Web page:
Depreciation – What is it?
The literal meaning of depreciation is the reduction that an asset undergoes in terms of its value over a period of time. This is particularly related to the wear and tear of the asset. In accounting, depreciation is one of the most important phenomena when it comes to calculating the value of an asset. Depreciation, in accounting, is a method where the cost of the asset is allocated over the time it would remain useful. Businesses need to depreciate their tangible fixed assets for accounting and tax purposes.
FRS 15 is a Financial Reporting Standard implemented in February 1999 to evaluate and reevaluate the tangible fixed assets the right way. It also aimed to keep the reevaluations up to date when they are conducted. The standard has been effective since March 2000 but has been replaced by the FRS 102 in Ireland and the UK.
According to FRS 15, the depreciation amount of a tangible fixed asset needs to be allocated all over the useful economic life it has on a systematic basis. It is important to make sure that the pattern in which the entity consumes the economic benefits of the asset is shown as fairly as possible in the depreciation method used for the purpose. The depreciation charges need to be recognized as an expense when it comes to the profit and loss statement for each period, unless you are permitted to include these in the carrying amount of another tangible fixed asset.
The Fundamental Objective of Depreciation
Why there needs to be a count of depreciation anyways? The main objective to achieve through depreciation is to clearly state the amount of benefits in the economic sense that have been consumed of the asset over a period of time. It is the cost of the use of your tangible fixed asset. The value needs to be calculated even if the overall value of the asset has increased over time or the asset is being revalued. Tangible fixed assets must be depreciated over the span of their useful economic life. When evaluating or reevaluating your tangible fixed assets, it is necessary to take the conditions outlined by FRS 15 into account.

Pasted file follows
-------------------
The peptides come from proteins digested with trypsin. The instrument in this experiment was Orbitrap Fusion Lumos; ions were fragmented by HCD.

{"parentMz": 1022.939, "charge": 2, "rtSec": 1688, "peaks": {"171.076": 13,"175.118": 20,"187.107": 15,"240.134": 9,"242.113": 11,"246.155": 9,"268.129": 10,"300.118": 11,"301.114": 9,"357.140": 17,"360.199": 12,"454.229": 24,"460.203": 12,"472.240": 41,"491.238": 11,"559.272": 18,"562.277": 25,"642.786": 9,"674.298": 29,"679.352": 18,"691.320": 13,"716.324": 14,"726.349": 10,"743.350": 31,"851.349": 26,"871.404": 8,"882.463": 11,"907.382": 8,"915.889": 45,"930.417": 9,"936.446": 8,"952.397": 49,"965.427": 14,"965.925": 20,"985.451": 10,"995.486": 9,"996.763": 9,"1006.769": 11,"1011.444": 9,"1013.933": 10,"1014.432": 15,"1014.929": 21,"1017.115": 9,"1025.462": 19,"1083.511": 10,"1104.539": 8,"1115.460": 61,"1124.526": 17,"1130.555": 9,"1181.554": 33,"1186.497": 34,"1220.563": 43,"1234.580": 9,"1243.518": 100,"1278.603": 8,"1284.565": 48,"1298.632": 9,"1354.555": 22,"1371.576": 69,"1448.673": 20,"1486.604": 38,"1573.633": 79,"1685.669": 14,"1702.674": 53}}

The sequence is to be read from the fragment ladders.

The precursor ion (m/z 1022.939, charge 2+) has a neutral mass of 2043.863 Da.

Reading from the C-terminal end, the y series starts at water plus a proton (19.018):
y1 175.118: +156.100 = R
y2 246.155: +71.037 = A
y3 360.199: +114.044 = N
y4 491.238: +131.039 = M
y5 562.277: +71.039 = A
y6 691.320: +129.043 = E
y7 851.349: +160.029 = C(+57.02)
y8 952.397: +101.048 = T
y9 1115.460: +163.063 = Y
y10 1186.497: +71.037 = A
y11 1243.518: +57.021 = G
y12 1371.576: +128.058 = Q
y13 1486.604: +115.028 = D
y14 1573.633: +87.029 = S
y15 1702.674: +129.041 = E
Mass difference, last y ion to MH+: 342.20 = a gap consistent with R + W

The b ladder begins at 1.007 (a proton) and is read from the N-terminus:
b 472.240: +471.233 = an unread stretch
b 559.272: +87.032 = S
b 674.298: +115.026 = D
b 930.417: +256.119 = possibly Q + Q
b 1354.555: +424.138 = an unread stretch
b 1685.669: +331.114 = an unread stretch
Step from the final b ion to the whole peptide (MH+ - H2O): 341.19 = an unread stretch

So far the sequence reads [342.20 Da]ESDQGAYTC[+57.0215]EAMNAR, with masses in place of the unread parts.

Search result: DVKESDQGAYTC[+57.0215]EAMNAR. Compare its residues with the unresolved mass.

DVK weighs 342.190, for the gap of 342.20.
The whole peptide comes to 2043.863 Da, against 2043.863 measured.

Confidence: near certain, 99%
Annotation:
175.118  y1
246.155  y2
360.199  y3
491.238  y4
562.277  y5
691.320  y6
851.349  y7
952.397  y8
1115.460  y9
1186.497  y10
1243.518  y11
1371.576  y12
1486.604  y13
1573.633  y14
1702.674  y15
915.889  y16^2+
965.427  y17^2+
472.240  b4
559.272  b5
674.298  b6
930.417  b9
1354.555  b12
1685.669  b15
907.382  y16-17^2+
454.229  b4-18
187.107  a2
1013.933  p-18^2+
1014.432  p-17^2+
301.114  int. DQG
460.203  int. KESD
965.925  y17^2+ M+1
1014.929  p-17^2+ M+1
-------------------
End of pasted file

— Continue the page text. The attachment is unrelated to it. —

Determining the Residual Value, Depreciation Method and the Useful Economic Life
Following are the factors that need to be taken into account when determining the method of depreciation to be used, the residual value of your tangible fixed asset and the economic life it will be useful for.
- The expected usage of the tangible fixed asset by the entity
- The physical deterioration of the asset you expect over time. The repair and maintenance of the asset also needs to be taken into account for this when the asset is idle or in use
- The technological or economic obsolescence of the asset arising from a change in market demand, improvement in the methods of production or the associated technology
- Legal limits that bound the use of the asset such as the expiry dates etc.